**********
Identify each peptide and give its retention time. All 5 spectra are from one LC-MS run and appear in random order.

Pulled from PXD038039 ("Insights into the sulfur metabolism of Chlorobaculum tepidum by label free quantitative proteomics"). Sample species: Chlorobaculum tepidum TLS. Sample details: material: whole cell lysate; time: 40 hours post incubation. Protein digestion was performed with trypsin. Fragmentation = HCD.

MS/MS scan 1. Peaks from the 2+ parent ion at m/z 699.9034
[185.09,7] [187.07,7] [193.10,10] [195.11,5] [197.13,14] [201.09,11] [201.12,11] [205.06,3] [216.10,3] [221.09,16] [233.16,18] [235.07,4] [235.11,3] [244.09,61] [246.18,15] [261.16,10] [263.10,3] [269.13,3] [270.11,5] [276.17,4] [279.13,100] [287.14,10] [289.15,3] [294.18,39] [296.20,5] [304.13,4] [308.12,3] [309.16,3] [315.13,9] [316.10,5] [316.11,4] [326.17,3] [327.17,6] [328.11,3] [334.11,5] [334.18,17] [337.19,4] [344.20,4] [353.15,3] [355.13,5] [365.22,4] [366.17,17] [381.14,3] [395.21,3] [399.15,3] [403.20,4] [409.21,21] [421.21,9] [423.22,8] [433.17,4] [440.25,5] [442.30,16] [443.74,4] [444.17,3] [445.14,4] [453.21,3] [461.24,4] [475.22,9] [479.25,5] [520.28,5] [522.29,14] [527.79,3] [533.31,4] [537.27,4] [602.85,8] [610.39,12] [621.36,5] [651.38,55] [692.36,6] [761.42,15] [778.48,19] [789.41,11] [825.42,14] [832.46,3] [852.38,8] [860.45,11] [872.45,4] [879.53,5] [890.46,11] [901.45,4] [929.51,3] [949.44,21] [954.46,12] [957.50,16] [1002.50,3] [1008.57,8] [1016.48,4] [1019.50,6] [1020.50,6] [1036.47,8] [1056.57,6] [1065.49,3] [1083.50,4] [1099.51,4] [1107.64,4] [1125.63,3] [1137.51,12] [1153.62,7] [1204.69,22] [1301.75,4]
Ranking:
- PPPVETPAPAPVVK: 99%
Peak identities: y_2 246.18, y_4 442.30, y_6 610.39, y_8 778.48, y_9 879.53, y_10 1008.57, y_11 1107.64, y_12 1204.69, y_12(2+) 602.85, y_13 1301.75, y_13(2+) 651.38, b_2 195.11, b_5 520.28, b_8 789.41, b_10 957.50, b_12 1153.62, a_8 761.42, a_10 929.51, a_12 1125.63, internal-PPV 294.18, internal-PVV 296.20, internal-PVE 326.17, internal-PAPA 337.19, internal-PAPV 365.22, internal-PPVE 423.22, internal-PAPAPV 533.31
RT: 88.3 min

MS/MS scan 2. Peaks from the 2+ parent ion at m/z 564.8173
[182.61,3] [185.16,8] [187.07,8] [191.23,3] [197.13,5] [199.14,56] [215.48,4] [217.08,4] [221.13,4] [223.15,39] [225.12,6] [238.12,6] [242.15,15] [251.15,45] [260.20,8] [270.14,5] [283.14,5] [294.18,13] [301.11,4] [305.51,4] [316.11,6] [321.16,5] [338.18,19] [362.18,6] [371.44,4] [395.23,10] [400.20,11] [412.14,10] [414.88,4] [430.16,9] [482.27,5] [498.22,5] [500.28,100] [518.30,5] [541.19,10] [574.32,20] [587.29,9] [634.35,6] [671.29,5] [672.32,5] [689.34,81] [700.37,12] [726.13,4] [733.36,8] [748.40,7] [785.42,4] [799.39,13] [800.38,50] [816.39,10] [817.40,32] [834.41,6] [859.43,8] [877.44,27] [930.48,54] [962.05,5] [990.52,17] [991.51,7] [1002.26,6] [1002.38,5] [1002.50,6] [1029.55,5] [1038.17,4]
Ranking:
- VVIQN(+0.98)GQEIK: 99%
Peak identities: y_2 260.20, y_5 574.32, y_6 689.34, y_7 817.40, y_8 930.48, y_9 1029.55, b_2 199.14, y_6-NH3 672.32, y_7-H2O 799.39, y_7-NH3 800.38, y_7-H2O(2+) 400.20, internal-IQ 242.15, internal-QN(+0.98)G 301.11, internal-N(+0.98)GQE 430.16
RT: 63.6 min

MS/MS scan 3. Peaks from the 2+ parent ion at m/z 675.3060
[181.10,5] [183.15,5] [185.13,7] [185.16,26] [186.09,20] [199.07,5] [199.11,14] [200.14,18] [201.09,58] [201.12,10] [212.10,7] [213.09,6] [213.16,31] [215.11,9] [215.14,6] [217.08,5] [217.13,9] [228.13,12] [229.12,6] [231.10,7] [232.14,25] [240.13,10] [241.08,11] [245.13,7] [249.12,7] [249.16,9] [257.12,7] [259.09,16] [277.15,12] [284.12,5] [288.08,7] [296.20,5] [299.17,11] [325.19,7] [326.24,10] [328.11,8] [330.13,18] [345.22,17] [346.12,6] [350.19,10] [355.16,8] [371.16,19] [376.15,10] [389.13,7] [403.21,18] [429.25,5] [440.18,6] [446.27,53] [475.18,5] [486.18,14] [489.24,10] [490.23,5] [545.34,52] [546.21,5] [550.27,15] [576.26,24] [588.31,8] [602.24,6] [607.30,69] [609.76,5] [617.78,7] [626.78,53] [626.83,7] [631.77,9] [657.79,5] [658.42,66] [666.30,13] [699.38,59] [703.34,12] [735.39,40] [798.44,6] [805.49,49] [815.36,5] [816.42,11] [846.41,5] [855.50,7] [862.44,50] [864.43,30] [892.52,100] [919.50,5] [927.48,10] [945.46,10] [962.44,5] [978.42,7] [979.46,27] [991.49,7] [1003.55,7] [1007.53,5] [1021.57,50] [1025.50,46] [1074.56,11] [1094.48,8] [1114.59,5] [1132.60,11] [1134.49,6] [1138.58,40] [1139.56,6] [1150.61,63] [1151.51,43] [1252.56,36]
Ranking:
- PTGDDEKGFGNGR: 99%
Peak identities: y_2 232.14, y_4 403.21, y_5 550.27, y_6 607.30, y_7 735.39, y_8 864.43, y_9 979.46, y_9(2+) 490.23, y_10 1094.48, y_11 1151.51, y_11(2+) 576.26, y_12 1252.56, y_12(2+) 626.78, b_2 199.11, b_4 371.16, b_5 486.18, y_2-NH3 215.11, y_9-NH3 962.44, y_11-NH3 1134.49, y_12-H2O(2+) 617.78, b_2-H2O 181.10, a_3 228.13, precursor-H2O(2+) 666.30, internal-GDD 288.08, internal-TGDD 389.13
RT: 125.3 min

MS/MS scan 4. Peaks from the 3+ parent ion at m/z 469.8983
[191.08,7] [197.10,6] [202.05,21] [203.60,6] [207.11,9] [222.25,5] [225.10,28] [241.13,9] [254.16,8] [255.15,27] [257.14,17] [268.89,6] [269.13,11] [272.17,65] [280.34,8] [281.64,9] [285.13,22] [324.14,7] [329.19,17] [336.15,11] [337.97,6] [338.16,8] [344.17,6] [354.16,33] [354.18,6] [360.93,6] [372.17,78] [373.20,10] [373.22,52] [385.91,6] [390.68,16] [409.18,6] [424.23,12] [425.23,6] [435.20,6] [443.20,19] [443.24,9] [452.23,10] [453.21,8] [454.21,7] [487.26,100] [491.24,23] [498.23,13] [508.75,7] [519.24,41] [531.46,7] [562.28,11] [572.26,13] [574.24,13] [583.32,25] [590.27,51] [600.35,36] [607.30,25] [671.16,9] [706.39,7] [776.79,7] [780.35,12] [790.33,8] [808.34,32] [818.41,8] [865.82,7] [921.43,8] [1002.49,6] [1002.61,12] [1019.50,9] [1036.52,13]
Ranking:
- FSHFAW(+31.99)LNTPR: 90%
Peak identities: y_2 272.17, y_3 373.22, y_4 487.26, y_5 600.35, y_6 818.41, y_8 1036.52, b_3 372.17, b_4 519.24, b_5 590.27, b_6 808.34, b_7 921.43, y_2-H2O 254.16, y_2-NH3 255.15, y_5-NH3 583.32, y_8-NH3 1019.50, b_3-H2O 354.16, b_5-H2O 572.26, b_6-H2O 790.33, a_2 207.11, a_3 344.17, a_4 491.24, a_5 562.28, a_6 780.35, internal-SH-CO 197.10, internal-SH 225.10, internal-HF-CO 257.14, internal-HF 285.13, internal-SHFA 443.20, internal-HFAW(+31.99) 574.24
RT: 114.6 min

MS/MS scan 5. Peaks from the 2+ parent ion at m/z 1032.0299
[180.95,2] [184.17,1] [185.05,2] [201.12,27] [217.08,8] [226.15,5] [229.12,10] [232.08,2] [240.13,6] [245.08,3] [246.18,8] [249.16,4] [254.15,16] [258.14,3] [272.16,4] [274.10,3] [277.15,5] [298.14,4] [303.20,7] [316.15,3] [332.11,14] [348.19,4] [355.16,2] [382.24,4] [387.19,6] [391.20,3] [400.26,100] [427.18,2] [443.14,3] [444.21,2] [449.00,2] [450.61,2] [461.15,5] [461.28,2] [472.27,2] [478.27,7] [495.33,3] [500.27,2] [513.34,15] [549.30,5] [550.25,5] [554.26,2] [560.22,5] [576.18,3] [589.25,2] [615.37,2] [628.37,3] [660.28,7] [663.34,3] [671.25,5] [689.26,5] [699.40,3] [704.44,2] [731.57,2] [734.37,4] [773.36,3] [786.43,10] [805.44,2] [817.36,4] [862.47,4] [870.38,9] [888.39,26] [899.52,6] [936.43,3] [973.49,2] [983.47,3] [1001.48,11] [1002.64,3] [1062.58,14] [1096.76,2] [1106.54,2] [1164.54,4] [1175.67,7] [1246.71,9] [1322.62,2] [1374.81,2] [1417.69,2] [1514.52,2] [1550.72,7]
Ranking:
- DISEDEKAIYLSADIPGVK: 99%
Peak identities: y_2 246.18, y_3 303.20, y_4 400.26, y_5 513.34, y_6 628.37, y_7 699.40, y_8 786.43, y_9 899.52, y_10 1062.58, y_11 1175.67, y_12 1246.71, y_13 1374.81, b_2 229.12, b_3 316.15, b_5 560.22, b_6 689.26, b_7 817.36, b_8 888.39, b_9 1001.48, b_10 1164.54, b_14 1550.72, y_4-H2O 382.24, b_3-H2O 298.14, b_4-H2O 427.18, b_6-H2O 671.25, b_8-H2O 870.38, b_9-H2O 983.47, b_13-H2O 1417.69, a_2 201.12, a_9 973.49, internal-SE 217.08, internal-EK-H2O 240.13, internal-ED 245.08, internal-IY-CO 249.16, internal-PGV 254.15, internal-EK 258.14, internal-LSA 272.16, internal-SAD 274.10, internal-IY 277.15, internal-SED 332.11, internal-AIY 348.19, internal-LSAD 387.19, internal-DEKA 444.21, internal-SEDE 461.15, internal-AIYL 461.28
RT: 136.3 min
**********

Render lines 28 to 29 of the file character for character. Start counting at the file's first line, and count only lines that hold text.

[180.95,2] [184.17,1] [185.05,2] [201.12,27] [217.08,8] [226.15,5] [229.12,10] [232.08,2] [240.13,6] [245.08,3] [246.18,8] [249.16,4] [254.15,16] [258.14,3] [272.16,4] [274.10,3] [277.15,5] [298.14,4] [303.20,7] [316.15,3] [332.11,14] [348.19,4] [355.16,2] [382.24,4] [387.19,6] [391.20,3] [400.26,100] [427.18,2] [443.14,3] [444.21,2] [449.00,2] [450.61,2] [461.15,5] [461.28,2] [472.27,2] [478.27,7] [495.33,3] [500.27,2] [513.34,15] [549.30,5] [550.25,5] [554.26,2] [560.22,5] [576.18,3] [589.25,2] [615.37,2] [628.37,3] [660.28,7] [663.34,3] [671.25,5] [689.26,5] [699.40,3] [704.44,2] [731.57,2] [734.37,4] [773.36,3] [786.43,10] [805.44,2] [817.36,4] [862.47,4] [870.38,9] [888.39,26] [899.52,6] [936.43,3] [973.49,2] [983.47,3] [1001.48,11] [1002.64,3] [1062.58,14] [1096.76,2] [1106.54,2] [1164.54,4] [1175.67,7] [1246.71,9] [1322.62,2] [1374.81,2] [1417.69,2] [1514.52,2] [1550.72,7]
Ranking: